On a recent Friday, 40 Our Lady of the Elms students were in a classroom, but they weren’t being taught by teachers.
Their teachers were there, but the instructors for the day were some of their own parents. The subject of the day: financial education.
But this wasn’t the typical workshop where parents talk about their careers or give a guest lecture.
Instead, the fourth-, fifth- and sixth-graders are participating in a pilot program that three Elms parents designed themselves called g2G or girls to Greatness.
Ketan Parekh is one of the parents who call themselves the 3P’s for “peas in a pod” (their last names also all start with a P).
But Parekh said that while he and other parents at the all-girls Catholic school value their rigorous academic subject matters, “There’s got to be more. We’re not going to point fingers and say, ‘This is what the schools should do.’ We’re going to be the volunteers. We’ll create this and deliver life skills. What life skills do these girls need to become great business leaders?” Parekh said.
“The old Elms has a very amazing, strong tradition, but home economics is the old world for these girls. These girls have to be ready for truly global leadership,” he said.
So Parekh and fellow parents, Gina Poblete and Jane Prem designed a program for their girls. They approached the school and told the principal that they would not need any resources and they would be the resources. The elementary school’s principal, Marie Reichart and her teachers agreed the program would be presented one Friday a month.
Last year, the group brainstormed, researched and visited other schools. Parekh said the existing programs they found were either too expensive, or felt more like marketing materials than core teaching materials.
The 3P’s created their own curriculum and also supplement with existing materials. While none are educators, they wanted to bring their various expertise into the equation: Poblete has an MBA in business, Prem used to run a small business and Parekh has a career in financial services.
“You don’t lecture the kids. We do more workshop fashion,” Parekh said. “... If we adults ... don’t teach these girls, advertisers will teach the relationship with money. The commercial world will capture them and we want them to have independent thinking.”
Public speaking practice
Last month’s “Money Matters/Business/Entrepreneurialism” module was the fourth of eight planned for the year. The others include “Presentation Skills & Public Speaking/Technology,” “One Planet/Sustainability/Multiculturalism” and “Personality Traits/Understanding Me & Others.”
All modules have a component of public speaking practice.
During the financial program, girls worked in small groups talking about what five things they would do if they had $1 million.
Isabella Thomas-Patterson, a fourth-grader, had this list: (1) plane or private jet; (2) limo; (3) mansion; (4) helicopter; (5) robot.
“Do you really need a private jet?” fourth-grader Lacy Nicholas asked Isabella.
Jennifer Smee, the language arts teacher, leaned in. “That’s a good question. Is that something you need in life?”
“Yeah,” said Briyanna Davis, a fourth-grader. “Because if you have a jet, do you need a limo?”
“These are all good things to think about,” Smee said. “I bet each one of us could look at our lists and see it’s not a ‘be,’ ” Smee said, referring to a previous lesson about “be” (what do you want to be), “have” (what do you want to have?) and “do” (what do you want to do because of those things?).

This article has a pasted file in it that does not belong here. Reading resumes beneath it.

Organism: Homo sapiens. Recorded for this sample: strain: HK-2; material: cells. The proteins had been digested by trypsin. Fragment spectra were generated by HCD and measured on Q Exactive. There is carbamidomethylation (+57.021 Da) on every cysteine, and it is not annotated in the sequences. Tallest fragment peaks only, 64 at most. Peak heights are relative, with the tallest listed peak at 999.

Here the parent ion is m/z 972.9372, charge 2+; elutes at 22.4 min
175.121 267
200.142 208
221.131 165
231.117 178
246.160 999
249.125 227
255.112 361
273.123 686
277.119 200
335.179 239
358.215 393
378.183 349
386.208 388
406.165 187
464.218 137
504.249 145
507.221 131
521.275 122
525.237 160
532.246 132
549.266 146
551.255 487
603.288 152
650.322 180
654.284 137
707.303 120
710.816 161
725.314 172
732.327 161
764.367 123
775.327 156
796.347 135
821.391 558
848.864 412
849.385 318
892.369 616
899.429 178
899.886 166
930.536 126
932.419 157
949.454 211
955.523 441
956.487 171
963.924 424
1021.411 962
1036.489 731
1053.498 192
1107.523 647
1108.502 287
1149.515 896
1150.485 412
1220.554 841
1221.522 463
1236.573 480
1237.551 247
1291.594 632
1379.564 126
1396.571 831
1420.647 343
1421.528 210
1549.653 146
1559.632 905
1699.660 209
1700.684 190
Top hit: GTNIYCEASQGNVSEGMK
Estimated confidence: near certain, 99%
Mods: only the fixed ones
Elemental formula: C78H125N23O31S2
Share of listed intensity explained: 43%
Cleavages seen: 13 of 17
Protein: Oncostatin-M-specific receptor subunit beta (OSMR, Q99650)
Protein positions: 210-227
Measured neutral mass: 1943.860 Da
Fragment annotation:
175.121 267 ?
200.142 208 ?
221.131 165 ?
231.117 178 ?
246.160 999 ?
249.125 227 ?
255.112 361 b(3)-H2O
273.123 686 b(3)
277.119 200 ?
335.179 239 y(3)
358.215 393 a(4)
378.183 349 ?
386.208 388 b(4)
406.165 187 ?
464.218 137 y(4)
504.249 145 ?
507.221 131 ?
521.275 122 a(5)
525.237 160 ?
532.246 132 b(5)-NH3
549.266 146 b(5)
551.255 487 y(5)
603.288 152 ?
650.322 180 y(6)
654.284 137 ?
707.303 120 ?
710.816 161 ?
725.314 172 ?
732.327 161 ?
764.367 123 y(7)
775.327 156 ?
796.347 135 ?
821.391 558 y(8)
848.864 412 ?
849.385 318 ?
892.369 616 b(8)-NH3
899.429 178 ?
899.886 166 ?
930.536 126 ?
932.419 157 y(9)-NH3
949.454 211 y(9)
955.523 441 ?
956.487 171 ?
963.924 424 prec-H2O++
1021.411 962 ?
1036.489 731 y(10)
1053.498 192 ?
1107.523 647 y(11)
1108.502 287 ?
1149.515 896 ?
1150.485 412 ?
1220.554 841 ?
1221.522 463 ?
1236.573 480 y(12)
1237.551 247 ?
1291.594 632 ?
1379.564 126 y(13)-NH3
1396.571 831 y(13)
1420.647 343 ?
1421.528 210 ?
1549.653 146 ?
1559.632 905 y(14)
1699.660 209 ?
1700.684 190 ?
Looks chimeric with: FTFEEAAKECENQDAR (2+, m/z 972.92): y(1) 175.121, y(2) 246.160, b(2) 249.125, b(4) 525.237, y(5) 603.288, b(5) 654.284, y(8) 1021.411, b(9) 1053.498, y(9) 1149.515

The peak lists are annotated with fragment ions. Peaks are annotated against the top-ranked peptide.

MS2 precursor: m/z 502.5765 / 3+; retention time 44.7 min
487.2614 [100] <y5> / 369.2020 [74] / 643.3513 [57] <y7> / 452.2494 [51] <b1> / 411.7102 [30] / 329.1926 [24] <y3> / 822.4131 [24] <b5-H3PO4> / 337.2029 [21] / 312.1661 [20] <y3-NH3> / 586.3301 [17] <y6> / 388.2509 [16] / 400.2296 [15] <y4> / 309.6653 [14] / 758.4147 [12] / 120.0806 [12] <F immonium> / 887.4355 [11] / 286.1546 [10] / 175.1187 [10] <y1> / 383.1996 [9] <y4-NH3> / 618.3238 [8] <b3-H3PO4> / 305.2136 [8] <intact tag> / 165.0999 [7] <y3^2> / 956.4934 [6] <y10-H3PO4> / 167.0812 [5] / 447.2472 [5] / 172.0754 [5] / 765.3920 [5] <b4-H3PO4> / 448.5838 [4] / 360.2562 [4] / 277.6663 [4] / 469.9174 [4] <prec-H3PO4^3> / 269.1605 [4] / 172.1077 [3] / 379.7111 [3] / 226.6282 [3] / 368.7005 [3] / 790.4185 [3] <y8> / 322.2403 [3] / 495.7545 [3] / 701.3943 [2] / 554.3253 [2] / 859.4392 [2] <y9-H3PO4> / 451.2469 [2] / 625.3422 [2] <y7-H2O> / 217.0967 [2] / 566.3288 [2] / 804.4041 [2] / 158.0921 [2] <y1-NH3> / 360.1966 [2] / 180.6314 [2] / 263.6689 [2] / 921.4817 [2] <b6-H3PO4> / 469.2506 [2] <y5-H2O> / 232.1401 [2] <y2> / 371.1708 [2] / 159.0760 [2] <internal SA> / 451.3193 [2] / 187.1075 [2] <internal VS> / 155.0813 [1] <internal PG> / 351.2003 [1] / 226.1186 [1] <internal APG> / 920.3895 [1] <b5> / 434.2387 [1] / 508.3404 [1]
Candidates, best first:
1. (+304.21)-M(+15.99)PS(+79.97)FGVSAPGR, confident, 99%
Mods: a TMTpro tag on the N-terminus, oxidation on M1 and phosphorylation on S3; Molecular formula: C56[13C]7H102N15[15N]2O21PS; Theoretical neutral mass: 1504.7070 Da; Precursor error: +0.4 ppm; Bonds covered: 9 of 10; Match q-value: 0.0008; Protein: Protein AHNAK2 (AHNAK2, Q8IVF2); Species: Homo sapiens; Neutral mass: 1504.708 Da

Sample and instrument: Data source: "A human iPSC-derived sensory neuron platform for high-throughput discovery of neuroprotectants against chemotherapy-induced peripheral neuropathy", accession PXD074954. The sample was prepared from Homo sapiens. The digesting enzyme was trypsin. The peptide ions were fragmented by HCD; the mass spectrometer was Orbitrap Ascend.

The other girls’ lists consisted of things such as a hamster, giving, charity, backstage passes, American Girl dolls and feeding families.
Smee said as a teacher, she and others were a little nervous at first to relinquish the classroom. But they have been very involved, see what they consider its benefits and next year will be taking the program on while the parents move on to other grades.
Casey Gallagher, a fifth-grader, said she likes the modules.
“They help us understand further into life what it’s going to be like,” she said.
Another part of the financial module was turning the girls into entrepreneurs. Parent and business consultant Kimberly Weir explained business costs and profits and then they made and designed locker magnets and necklaces to sell to Elms students.
Over a month, the girls sold out their goods and made about a $600 profit. After taking back their initial investments ($3 each), the girls voted to donate 50 percent of the profits to the Elms’ effort to bring more technology to the schools and use the remaining profits for a celebration party.
The modules are getting rave reviews from parents.
“This is brilliant,” parent Tricia Hammann said during the financial module. Hammann said her daughter, sixth-grader Ara-Leah, had told her about the modules, but until Hammann came to the second module to see for herself, she wasn’t sure what it was.
“I was astounded,” said Hammann, a music teacher who now volunteers with the program. “This is what schools should be about. Not about passing tests.”
Reichart, the principal and a 1999 Elms graduate, said the hope is to further expand the program to more of the elementary school next year and later perhaps try to bring elements to the middle and high schools.
Parekh said the 3P’s have briefly discussed whether to form a business for g2G, but that wasn’t their original intent. If they do something, it will most likely be forming a nonprofit and taking the funds for a greater good, he said.